Presumption against prison terms of under three months makes ‘limited’ impact
The presumption against prison sentences of less than three months has had a “limited” impact and the rule is undermined by the introduction of more offences with short prison terms, The Herald reports.
The rule was introduced by the Scottish government in 2011 in an attempt to reduce the prison population and promote alternatives.
An evaluation by London-based consultancy Crest Advisory, however, found that the presumption was likely to have only a modest impact on key measures.
Crest Advisory states in its report: “Our evaluation suggests that the presumption against short custodial sentences is likely to have had a modest impact on certain target measures in the Scottish justice system, though it is impossible to determine to what extent these improvements are due to the presumption specifically, rather than to other factors.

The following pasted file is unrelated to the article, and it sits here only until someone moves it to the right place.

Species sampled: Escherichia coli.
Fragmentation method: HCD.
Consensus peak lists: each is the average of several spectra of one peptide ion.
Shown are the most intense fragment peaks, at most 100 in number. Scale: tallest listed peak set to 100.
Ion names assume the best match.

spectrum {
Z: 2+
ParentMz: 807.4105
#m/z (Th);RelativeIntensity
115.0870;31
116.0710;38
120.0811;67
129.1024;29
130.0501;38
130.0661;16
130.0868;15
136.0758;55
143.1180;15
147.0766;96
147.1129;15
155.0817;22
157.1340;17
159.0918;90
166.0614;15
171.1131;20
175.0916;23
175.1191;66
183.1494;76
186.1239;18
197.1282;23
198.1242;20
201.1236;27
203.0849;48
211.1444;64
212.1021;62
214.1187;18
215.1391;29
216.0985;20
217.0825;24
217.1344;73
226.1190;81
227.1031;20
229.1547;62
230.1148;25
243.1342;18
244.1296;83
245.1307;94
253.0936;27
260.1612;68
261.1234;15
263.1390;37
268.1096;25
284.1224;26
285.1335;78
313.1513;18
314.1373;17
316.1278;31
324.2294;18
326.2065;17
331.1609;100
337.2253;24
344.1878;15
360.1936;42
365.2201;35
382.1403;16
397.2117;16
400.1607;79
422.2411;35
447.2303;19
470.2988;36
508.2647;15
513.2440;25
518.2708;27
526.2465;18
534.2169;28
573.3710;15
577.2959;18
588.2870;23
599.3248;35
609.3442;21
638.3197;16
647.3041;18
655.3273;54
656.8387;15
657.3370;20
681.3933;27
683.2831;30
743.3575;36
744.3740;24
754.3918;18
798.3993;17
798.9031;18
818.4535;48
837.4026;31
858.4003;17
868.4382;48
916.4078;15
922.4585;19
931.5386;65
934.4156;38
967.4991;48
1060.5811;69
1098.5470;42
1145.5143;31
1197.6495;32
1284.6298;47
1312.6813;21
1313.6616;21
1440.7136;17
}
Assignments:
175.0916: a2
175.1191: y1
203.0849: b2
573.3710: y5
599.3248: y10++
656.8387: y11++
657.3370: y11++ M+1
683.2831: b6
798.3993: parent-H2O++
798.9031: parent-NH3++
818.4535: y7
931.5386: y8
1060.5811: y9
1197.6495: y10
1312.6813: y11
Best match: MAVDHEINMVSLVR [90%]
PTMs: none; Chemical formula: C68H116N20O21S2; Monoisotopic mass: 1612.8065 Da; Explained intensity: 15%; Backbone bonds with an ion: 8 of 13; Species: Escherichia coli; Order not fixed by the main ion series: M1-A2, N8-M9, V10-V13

“Given that positive trends on these measures have continued following the introduction of the presumption, particularly the continued decrease in the number and proportion of 3- month or less sentences given to male offenders and the decline in the overall prison population following years of growth, the weight of the evidence suggests that the change is likely to have had an impact, albeit limited.”
It noted that reconviction rates have declined but said this was part of a long term trend.
It also pointed out that the Scottish government has undermined its own approach to sentencing by introducing new offences that can lead to short prison terms.
Liam Kerr, Scottish Conservative justice spokesman, said: “The SNP’S abolition of short term sentences will force more criminals into a community system that is unfit for purpose.”
A Scottish government spokesman said: “Experience shows that individuals released from short prison sentences of 12 months or less are reconvicted nearly twice as often as those sentenced to a community payback order, and we will shortly extend the presumption against short sentences in order to further promote more effective use of these and other non-custodial sentences. Our approach has been cited by the UK government as an example to follow for England and Wales.
“Prison will always be the right place for the most serious offenders but for many, jail is not effective.”